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February 22. 2013 10:56PM

This Week's Rare Bird Alert


A white-breasted nuthatch looks for food at the Massabesic Audubon Center in Auburn. Described on the Cornell Lab of Ornithology All About Birds web site as “active, agile little birds with an appetite for insects and large, meaty seeds,” nuthatches “get their common name from their habit of jamming large nuts and acorns into tree bark, then whacking them with their sharp bill to ‘hatch’ out the seed from the inside.” (DAVID LANE/UNION LEADER)

This is New Hampshire Audubon's Rare Bird Alert for Tuesday, Feb. 19.



A varied thrush has been seen visiting a bird feeder at a house on Saltmarsh Circle in Bow for about a month and was last reported on Feb. 19, one has been seen at a bird feeder on Maple Street in West Hopkinton and was last reported on Feb. 13, and one was reported visiting a bird feeder at a private residence in Nashua and was last reported on Feb. 14.

An immature red-headed woodpecker has been coming to a bird feeder on Grafton Road in Alexandria since Dec. 13, and was last reported on Feb. 15. There is a possibility that a black-backed woodpecker has been visiting the same feeder, but this is unconfirmed, and its visits have been unpredictable.

Two black-backed woodpeckers were reported from near Little Cherry Pond in the Pondicherry National Wildlife Refuge in Jefferson during the past week.

A snowy owl was seen at Pulpit Rocks in Rye on Feb. 17.

A great gray owl was seen and photographed in Hanover on Feb. 3 and 4, and 7, but has not been reported since then. The owl was initially seen along Trescott Road about halfway to Etna, and then later seen in a wetland area located about three-quarters of a mile from the Appalachian Trail parking lot.

A first-winter male king eider was seen near the inlet to Hampton Harbor on Feb. 16.

A pair of Barrow's goldeneyes was seen on the Merrimack River near 250 Commercial St. in Manchester on Feb. 19.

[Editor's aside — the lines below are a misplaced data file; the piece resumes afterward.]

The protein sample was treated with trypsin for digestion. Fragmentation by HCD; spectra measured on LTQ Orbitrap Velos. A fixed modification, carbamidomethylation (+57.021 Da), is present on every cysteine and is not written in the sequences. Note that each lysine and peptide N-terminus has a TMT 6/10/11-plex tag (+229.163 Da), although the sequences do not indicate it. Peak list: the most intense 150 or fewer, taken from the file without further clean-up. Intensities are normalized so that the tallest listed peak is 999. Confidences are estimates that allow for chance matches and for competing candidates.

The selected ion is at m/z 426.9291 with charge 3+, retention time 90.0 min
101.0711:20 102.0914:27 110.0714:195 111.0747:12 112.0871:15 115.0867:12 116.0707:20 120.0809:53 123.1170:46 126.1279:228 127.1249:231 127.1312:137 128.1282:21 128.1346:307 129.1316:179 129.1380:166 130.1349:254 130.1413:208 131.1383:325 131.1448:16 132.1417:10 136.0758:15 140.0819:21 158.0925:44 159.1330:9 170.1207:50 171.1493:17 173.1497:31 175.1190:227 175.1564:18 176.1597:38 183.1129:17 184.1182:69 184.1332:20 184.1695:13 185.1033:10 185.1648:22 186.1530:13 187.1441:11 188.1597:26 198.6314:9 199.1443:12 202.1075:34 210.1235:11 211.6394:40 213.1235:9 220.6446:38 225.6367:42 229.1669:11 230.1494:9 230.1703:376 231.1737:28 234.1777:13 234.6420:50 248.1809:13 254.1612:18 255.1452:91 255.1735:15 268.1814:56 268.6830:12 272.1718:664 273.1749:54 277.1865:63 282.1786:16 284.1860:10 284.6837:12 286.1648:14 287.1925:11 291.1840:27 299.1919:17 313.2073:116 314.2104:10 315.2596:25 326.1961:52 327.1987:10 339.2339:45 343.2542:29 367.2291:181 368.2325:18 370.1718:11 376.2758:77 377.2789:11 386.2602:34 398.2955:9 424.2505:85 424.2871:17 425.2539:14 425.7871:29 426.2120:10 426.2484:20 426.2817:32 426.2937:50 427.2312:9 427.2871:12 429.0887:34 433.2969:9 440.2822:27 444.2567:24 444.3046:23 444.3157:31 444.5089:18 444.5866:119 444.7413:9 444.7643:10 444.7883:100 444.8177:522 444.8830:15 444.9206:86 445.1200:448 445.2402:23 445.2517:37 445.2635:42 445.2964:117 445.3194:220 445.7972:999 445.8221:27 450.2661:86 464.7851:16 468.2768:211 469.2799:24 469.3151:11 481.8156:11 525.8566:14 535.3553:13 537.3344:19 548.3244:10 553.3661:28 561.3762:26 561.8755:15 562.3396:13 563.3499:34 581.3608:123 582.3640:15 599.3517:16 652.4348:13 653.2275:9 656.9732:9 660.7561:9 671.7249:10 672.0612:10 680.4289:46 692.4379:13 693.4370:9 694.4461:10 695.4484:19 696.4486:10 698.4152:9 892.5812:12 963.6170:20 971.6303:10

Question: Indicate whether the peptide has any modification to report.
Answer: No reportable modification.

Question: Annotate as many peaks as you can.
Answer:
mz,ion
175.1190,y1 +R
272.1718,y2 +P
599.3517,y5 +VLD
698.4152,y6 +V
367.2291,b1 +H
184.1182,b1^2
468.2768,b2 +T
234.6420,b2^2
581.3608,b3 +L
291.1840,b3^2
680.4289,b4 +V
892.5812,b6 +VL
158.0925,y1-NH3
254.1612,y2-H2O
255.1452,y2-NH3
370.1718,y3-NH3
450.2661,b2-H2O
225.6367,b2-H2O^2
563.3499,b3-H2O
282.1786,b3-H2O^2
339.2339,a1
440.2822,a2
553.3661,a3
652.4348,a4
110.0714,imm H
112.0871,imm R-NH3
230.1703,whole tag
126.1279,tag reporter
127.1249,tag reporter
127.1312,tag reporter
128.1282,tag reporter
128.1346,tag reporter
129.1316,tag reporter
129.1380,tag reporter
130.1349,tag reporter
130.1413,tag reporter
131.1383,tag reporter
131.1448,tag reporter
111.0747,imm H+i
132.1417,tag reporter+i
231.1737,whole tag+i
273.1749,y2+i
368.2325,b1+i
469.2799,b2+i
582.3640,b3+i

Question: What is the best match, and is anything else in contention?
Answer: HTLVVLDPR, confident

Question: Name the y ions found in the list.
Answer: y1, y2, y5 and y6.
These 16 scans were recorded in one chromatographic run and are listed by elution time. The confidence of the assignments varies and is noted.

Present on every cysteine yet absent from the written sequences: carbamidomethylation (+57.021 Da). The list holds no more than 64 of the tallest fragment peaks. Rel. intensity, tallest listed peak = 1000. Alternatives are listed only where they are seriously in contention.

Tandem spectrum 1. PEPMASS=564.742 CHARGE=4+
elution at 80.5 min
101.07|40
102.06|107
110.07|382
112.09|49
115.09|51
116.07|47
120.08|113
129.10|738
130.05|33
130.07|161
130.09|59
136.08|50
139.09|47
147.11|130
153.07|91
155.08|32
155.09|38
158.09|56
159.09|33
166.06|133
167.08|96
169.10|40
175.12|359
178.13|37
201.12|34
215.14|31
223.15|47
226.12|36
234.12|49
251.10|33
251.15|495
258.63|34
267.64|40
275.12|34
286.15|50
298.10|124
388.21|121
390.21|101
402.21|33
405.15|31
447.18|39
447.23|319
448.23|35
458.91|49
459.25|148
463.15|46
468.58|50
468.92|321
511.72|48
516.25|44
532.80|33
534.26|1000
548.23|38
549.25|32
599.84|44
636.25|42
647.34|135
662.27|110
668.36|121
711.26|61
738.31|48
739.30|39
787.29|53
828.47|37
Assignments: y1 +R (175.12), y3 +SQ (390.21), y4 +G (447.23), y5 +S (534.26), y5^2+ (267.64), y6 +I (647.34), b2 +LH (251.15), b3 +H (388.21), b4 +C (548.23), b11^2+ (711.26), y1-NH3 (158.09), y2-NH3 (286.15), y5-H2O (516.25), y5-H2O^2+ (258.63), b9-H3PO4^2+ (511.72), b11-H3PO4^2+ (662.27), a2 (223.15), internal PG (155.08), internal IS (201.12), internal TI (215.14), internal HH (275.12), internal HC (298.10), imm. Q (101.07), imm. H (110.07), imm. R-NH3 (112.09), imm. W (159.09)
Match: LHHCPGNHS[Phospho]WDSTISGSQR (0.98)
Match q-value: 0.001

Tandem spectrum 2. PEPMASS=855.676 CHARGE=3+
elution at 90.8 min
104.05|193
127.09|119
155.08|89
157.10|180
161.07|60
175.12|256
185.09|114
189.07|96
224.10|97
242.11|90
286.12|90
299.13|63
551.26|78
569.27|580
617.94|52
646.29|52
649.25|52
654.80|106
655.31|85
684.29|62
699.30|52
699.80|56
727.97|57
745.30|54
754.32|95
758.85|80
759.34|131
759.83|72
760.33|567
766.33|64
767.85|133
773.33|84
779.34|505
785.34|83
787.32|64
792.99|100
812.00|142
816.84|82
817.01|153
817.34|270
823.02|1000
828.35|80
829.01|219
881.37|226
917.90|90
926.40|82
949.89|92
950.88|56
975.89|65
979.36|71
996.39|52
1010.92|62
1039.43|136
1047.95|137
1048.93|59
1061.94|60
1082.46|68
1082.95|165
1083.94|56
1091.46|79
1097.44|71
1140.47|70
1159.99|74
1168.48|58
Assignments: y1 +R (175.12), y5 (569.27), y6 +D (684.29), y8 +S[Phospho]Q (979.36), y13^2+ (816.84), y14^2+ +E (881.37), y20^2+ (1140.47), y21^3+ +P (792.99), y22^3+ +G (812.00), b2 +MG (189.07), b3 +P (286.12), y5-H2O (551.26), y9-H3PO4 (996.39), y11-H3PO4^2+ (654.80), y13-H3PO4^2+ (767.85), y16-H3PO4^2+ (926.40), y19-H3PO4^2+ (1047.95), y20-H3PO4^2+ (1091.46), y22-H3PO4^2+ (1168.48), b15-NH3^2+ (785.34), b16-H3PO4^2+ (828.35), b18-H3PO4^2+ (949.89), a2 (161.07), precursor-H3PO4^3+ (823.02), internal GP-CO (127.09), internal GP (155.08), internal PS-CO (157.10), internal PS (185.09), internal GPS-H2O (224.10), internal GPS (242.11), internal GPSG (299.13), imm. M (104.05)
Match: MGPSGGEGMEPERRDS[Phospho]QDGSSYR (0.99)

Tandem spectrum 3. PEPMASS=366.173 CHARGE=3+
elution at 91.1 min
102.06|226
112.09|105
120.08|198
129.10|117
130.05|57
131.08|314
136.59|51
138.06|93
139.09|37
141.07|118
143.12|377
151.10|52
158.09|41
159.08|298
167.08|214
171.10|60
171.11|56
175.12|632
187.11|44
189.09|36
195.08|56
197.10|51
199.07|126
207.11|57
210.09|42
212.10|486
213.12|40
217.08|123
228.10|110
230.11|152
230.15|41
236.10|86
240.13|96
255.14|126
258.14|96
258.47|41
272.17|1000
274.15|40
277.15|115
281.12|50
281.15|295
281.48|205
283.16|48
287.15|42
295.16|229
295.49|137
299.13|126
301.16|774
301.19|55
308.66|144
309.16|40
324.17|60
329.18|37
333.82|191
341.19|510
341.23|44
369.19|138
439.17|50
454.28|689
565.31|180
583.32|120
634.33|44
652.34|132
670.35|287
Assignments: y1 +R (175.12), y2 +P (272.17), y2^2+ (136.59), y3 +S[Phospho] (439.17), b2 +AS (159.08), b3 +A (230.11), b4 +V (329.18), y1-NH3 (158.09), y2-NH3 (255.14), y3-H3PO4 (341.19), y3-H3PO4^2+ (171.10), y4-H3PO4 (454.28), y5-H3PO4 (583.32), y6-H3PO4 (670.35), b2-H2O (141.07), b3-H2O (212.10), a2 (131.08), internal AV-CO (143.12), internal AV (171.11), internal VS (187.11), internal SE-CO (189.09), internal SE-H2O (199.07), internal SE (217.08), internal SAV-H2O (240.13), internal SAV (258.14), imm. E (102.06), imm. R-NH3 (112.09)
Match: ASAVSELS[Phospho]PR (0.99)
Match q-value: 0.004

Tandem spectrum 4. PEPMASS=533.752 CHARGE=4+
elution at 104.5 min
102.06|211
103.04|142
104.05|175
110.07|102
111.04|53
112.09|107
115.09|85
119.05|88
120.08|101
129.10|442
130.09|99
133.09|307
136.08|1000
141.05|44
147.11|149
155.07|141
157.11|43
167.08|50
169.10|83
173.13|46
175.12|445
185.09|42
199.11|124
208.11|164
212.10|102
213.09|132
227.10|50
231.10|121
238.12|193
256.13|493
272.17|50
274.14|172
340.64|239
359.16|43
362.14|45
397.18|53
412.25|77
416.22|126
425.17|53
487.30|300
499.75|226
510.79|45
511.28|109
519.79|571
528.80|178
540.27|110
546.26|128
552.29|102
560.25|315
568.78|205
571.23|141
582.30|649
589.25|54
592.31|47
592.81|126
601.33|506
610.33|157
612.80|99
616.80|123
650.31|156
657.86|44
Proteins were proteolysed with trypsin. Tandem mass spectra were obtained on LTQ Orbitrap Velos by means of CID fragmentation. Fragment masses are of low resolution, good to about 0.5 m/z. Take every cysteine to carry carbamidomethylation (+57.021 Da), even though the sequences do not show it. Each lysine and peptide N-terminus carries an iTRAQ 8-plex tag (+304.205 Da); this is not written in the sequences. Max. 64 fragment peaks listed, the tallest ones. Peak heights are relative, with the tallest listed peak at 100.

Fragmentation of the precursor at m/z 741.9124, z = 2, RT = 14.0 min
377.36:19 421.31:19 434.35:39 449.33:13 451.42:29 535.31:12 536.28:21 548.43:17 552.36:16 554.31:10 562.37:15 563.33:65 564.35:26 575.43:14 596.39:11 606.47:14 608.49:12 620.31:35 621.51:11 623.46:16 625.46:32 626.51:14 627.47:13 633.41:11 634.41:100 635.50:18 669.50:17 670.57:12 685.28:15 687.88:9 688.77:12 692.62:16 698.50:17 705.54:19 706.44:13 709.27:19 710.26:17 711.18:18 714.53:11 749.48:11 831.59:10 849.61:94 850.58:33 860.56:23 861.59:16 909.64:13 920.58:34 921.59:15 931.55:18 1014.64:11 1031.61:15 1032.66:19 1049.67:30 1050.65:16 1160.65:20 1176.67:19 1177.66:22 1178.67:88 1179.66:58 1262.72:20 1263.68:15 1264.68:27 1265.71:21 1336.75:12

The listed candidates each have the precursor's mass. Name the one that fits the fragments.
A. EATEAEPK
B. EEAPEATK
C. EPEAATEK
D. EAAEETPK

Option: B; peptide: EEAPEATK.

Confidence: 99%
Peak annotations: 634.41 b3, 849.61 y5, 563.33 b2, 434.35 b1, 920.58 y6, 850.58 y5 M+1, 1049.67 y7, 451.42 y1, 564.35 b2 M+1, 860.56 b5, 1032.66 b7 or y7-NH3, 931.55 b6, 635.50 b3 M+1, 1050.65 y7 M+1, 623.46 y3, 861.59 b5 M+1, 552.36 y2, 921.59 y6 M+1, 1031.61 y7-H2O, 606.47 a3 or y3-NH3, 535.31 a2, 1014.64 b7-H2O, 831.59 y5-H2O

A glaucous gull continues to be seen in the Seabrook side of Hampton Harbor, an Iceland gull was seen in Seabrook, and three black-legged kittiwakes were seen at the inlet to Hampton Harbor, all on Feb. 16.

Eight razorbills, 15 black guillemots and nine purple sandpipers were seen along the coast on Feb. 16.

Four hoary redpolls were reported from a bird feeding site at a private residence in Strafford on Feb. 15.

Common redpoll sightings during the past week included a flock of 350 in Strafford, and a flock of 110 in Jefferson.

Pine grosbeak sightings during the past week included a flock of 12 feeding on the crabapple trees in front of the Daniel Webster College Aviation Center in Nashua on Feb. 16, a flock of five on the University of New Hampshire campus on the 15th, and a flock of 12 in Errol on the 14th.

Forty evening grosbeaks were reported from Littleton during the past week.

Two flocks of Bohemian waxwings were reported from Gorham on Feb. 14.

Peregrine falcon sightings during the past week included two in Nashua on Feb. 18, one in Rumney on the 16th, and one in Concord on the 15th.

Turkey vulture sightings during the past week included four in Exeter and one in Concord on Feb. 15, and one in Salem on the 14th.

A fish crow was reported from Salem on Feb. 19.

Three gray jays were seen in Errol on Feb. 14, and two boreal chickadees were seen in Errol on the 16th.

Six American pipits were seen at Ragged Neck in Rye on Feb. 16.

A Lapland longspur and 42 snow buntings were reported from Milan on Feb. 16.

An estimated 200 horned larks were seen at the Nashua Airport on Feb. 17.

Two pairs of gadwall were seen at Field's Grove in Nashua on Feb. 19, and a northern pintail was seen in Salem on the 14th.

One hundred and forty common mergansers, 75 hooded mergansers, and a single common goldeneye were seen on the Connecticut River below the Wilder Dam on Feb. 15.


This information is also available by phone recording: call 224-9909 and press 2 as directed or ask to be transferred. If you have seen any interesting birds recently, you can leave a message at the end of the recording or send your sightings to the RBA via e-mail at: birdsetc@nhaudubon.org. Please put either "bird sighting" or "Rare Bird Alert" in the subject line and be sure to include your mailing address and phone number. The RBA is also available on-line at the New Hampshire Audubon web site, www.nhaudubon.org.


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